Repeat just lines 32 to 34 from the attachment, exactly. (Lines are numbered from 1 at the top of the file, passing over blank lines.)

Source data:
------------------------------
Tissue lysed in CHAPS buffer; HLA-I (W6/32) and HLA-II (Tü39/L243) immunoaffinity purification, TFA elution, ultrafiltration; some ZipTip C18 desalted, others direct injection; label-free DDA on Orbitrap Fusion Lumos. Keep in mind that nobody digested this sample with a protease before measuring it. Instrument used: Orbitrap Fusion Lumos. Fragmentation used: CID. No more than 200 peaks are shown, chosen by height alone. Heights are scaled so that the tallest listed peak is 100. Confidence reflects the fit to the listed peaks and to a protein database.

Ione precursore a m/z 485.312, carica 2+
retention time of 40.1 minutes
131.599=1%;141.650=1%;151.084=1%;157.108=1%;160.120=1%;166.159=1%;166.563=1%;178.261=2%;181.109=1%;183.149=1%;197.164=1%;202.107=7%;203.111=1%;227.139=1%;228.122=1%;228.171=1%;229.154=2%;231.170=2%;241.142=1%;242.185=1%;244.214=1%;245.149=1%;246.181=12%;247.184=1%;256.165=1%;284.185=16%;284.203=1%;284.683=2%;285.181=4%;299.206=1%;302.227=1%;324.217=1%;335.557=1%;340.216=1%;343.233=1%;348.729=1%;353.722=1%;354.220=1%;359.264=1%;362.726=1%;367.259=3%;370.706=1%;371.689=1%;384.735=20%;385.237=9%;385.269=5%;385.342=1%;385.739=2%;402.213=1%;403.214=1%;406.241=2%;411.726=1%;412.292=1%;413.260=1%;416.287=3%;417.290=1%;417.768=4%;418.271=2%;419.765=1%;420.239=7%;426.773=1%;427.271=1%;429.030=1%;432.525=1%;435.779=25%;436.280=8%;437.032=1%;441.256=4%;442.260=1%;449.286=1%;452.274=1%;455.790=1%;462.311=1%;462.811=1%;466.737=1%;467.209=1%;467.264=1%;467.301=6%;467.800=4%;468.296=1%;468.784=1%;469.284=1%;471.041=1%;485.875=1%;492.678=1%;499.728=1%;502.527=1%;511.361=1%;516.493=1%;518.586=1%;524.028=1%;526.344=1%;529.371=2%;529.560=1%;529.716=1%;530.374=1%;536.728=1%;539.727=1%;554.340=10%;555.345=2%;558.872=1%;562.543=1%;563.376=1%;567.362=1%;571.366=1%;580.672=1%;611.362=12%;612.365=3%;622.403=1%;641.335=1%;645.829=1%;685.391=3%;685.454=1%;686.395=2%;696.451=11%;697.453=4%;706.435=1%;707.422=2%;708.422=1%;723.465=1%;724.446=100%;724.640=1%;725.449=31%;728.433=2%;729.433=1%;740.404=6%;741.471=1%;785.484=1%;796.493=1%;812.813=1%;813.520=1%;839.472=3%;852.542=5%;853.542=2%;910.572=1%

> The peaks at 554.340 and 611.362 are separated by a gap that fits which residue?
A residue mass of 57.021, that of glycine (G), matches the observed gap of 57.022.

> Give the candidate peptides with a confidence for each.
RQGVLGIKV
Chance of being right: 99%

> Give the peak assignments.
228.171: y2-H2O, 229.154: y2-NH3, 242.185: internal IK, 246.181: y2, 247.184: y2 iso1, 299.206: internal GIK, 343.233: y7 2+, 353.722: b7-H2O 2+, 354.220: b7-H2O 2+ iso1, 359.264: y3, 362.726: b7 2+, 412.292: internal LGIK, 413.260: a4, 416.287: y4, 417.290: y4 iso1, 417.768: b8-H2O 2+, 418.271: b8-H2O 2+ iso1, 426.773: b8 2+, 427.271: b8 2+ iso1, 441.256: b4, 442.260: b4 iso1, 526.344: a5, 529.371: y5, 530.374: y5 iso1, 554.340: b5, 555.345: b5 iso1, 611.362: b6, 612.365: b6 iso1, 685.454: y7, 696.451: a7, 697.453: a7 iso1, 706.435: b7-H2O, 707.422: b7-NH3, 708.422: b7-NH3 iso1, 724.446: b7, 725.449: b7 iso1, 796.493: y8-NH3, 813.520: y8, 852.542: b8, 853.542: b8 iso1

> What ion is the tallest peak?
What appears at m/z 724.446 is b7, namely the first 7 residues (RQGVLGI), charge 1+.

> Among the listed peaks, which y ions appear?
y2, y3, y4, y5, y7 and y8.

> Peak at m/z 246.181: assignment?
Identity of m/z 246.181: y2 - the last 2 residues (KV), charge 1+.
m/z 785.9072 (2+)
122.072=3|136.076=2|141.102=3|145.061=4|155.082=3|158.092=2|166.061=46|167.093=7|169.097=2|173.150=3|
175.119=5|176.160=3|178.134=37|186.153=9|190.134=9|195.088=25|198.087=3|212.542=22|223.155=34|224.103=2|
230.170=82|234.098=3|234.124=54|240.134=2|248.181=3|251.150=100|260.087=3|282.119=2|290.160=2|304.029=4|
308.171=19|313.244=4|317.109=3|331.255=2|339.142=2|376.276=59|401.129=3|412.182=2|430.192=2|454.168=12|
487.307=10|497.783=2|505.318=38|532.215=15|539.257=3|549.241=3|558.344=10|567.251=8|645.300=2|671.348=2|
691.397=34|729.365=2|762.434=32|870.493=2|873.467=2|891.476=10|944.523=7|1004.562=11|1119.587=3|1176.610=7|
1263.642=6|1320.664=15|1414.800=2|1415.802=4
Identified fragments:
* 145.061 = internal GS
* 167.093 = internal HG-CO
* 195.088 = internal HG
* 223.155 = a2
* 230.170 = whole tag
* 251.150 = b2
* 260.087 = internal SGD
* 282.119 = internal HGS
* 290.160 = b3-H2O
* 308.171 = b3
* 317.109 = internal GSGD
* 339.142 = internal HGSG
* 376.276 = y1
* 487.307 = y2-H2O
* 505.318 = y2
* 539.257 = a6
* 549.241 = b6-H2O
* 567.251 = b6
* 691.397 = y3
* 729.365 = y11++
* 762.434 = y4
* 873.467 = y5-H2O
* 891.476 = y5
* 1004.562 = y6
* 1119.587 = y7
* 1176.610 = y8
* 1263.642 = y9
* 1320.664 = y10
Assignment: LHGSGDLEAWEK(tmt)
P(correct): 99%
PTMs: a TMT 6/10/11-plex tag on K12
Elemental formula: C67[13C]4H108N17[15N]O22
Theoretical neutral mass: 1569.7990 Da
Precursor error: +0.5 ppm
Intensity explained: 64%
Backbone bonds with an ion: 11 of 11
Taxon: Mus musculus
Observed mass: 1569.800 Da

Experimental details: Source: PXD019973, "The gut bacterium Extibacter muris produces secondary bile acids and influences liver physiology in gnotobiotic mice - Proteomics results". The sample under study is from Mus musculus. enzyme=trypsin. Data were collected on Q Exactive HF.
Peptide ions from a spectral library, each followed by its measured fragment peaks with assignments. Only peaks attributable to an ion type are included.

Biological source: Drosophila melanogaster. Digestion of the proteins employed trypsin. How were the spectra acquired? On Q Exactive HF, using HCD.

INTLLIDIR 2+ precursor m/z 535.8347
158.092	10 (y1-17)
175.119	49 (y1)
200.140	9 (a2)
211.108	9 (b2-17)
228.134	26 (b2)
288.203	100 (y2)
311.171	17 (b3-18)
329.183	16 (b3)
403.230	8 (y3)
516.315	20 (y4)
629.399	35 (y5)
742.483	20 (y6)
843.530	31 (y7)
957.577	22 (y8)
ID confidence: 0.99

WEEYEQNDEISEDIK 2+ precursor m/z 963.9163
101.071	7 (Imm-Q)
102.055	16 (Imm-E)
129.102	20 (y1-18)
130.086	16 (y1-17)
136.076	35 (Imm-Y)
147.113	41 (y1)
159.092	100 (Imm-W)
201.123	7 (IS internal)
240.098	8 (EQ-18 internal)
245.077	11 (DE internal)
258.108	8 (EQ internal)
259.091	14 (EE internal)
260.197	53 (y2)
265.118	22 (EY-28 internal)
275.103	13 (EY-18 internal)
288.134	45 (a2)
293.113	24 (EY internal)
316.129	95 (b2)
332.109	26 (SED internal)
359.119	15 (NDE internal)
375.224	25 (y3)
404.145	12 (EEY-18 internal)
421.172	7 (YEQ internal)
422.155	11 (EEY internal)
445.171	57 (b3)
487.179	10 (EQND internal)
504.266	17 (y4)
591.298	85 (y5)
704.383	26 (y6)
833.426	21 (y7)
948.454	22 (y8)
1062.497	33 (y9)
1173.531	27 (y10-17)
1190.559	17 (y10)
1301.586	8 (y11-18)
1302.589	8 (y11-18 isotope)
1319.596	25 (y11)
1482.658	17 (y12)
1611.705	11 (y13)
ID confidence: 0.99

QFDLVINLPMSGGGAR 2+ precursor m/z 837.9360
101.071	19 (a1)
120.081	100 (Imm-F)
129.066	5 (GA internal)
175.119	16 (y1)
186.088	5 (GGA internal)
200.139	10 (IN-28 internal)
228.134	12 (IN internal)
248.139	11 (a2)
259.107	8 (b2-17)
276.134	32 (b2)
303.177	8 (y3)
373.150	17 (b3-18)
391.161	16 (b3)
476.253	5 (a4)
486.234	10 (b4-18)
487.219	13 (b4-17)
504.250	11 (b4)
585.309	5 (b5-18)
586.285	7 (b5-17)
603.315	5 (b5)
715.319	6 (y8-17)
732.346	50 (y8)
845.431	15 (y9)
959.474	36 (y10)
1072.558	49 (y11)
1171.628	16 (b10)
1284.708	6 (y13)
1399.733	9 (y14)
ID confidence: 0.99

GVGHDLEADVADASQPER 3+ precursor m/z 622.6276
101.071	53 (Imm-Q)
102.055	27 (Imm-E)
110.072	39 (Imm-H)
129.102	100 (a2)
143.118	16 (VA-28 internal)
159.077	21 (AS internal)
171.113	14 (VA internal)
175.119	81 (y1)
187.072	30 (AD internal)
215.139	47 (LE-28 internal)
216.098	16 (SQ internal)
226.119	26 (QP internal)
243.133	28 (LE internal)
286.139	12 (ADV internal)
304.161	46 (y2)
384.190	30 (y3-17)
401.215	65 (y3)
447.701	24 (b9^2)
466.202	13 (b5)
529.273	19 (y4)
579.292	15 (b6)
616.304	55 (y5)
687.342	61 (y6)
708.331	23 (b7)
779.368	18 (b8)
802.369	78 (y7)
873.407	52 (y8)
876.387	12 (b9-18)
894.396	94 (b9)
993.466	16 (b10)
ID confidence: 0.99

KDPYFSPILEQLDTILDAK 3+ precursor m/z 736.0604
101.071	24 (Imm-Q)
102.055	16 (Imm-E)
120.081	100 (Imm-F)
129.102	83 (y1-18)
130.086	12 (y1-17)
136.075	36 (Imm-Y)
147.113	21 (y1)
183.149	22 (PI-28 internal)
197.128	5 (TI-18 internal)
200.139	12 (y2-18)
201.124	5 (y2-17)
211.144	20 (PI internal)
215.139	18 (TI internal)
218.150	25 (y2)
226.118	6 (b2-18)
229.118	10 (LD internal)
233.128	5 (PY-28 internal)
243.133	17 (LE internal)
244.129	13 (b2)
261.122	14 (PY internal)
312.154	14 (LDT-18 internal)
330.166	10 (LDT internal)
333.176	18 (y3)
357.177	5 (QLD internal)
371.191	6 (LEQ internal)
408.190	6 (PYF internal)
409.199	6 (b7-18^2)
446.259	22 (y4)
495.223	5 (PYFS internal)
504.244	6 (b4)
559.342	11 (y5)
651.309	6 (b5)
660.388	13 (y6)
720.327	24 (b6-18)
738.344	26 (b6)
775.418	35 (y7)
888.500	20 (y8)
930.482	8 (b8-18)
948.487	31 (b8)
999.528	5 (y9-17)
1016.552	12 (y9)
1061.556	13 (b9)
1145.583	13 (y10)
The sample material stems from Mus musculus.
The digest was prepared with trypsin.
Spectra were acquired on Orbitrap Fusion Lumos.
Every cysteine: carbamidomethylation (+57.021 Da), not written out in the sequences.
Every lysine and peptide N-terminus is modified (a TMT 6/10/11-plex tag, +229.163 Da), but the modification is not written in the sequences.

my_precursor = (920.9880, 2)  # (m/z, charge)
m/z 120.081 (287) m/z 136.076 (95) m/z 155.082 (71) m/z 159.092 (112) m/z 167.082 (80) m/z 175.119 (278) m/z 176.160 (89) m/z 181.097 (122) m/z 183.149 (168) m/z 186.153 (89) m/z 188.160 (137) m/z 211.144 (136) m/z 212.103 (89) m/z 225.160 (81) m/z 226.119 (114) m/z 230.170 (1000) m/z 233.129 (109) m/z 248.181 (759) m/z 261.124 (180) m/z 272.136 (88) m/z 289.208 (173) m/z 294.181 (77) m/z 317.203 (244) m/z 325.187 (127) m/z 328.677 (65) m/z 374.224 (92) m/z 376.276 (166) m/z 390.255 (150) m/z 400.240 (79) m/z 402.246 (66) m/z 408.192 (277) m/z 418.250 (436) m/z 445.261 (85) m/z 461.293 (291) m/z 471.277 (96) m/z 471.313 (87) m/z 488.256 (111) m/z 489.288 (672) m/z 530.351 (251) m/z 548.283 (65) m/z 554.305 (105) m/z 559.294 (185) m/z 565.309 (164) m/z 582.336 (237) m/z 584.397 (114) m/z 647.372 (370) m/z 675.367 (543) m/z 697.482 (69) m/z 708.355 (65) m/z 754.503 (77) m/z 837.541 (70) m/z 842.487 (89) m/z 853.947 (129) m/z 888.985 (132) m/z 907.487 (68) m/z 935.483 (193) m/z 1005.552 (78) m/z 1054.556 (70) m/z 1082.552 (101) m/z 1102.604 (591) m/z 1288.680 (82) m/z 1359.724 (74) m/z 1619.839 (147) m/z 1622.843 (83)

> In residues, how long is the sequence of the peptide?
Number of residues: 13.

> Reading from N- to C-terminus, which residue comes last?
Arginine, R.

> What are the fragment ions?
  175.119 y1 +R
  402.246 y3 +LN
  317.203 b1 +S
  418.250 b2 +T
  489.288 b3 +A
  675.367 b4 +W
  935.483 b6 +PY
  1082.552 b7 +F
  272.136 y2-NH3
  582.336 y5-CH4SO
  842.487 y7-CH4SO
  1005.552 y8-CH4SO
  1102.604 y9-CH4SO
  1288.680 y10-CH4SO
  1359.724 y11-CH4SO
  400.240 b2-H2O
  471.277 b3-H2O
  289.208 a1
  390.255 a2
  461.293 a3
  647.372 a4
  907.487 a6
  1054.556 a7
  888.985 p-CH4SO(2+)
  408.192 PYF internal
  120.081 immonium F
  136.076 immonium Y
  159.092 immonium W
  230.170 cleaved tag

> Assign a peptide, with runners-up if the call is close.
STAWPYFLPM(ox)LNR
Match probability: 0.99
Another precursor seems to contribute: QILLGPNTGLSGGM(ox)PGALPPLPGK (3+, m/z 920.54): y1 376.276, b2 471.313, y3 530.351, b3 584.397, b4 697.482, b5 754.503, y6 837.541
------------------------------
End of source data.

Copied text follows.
* 251.150 = b2
* 260.087 = internal SGD
* 282.119 = internal HGS